Jeff Green | Jul 03, 2008
Jul 3/08 - Early Literacy
Back toHomeEarly Literacy - July, 2008 I hear what you’re saying!by Susan Ramsay, Early Literacy Specialist, HFL&A“Juno, come!” My dog, which had already rolled over, sat and stayed, does not come.
“Juno, come!” Slight exasperation is sneaking into my voice.
Juno stays in the kitchen, obediently remembering my last command to “stay” and does not respond to this command I give from the living room. Hmmm. I had twinned “roll over”, “sit” and “stay” with hand gestures he could see. “Come” was commanded beyond his line of vision. Could my aging dog be experiencing a loss of hearing?
Though hearing loss can appear in subtle ways, its impact is profound. Especially for young children, their ability to hear sounds, words and inflection are crucial to their development of speech, language and reading skills.
Speech pathologists and literacy educators refer to this ability as phonological awareness. Phonological awareness includes hearing words that rhyme (rime), begin with the same sound (on-set), their syllables (rhythm and stress) word segments (e.g. prefixes, suffixes) and phonemes. Phonemes are the smallest units of sound found in words. The word “chat”, for example, has four letters but only three phonemes /ch/ /a/ and /t/.
Hearing and understanding the separate sounds in words are not easy for young children. And children with hearing impairments will not develop these necessary language and literacy skills without intervention.
Early Literacy Specialist, Deb Nesbitt-Munroe, has developed a resource for parents and educators of young children with information and ideas about how to help children develop phonological awareness. This resource is found on the www.familyliteracyexpertise.org website under “Emergent Literacy la Carte”. Nesbitt-Munroe includes a guide for phonological awareness:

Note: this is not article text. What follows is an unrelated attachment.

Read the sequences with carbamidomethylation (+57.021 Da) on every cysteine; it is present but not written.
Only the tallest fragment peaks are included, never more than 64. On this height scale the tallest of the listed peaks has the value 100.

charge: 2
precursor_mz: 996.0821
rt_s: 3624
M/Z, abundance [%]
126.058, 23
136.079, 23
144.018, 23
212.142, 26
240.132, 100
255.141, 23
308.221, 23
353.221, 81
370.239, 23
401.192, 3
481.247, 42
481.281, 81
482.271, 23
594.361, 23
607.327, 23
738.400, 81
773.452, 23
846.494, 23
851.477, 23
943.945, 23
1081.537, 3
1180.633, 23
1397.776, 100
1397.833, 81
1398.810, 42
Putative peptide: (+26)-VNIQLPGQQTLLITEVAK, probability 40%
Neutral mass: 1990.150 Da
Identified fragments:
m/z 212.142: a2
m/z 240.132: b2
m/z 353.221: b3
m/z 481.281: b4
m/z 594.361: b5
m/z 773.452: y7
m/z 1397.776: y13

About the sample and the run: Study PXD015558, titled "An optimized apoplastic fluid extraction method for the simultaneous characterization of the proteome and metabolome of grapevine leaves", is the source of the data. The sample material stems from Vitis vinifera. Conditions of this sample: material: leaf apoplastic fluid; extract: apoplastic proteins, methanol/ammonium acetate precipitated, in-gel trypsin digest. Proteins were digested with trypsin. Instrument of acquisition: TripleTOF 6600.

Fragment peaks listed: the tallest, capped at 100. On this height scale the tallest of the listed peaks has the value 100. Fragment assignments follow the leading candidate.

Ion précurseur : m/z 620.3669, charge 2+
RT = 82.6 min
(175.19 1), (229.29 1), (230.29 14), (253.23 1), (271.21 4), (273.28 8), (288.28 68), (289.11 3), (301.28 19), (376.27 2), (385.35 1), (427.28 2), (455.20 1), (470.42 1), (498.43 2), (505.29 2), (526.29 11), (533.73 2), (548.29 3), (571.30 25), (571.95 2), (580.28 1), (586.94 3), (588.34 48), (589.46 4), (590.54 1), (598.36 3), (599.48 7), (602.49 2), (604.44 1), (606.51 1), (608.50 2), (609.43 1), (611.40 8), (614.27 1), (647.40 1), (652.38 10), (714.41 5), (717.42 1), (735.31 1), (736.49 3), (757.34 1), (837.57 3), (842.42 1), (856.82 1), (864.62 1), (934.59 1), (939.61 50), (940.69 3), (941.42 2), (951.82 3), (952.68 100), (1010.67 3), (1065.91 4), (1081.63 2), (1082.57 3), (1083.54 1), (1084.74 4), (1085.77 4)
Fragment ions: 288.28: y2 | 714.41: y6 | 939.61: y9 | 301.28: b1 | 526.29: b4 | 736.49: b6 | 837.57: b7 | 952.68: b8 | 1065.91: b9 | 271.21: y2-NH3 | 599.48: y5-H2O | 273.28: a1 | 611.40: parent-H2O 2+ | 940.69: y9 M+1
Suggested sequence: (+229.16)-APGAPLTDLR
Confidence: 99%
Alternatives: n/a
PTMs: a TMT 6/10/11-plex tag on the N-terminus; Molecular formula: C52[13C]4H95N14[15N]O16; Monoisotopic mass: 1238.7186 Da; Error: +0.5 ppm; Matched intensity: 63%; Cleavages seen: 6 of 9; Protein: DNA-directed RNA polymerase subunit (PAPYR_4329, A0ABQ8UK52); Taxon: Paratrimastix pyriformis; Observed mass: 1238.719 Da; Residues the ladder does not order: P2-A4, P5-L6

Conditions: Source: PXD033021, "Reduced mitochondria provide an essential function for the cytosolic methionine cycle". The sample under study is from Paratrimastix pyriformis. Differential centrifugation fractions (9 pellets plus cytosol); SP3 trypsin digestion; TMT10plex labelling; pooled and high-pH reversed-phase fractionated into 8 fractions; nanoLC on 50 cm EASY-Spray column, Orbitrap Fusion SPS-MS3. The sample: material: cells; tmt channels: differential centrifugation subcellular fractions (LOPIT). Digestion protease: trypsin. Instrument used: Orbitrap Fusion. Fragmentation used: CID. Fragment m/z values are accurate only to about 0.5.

From 3 to 5 years of age children can:Hear rhymes: come, from, humHear alliterations: dog, duck, dig
From 5 to 6 years children can:Segment words into syllables: hear-ing; a-ware-nessSegment words into chunks using onsets: s-it, c-omeSegment words into chunks using rimes: “ear” in hear, dear or “it” in sit, pitIdentify different sounds at the beginning of words: /s/it, /d/own, /c/omeIdentify different sounds at the end of words: si/t/, dow/n/Identify different sounds in the middle of words: s/i/t; d/o/g
From 6 to 7 years children can:Hear, segment and say phonemes in a word separately: /d/ /o/ /g/Hear, delete and move phonemes in words: “dog” rearranged to say “god”
Phonological awareness starts the first time we talk and sing to children. It continues to develop as we share nursery rhymes and tongue twisters and play word games such as “I spy with my little eye something that starts with….” (Phoneme such as /s/ or /d/).
It also starts with knowing your children can clearly hear the sounds that surround them. If you have questions or concerns about your child’s hearing, contact your family physician or your Preschool Speech and Language program to help ensure your child has the best start possible to language and literacy learning.Susan Ramsay is the Early Literacy Specialist for Hastings, Frontenac, Lennox & Addington. You can contact her at 613-354-6318 (ext 32)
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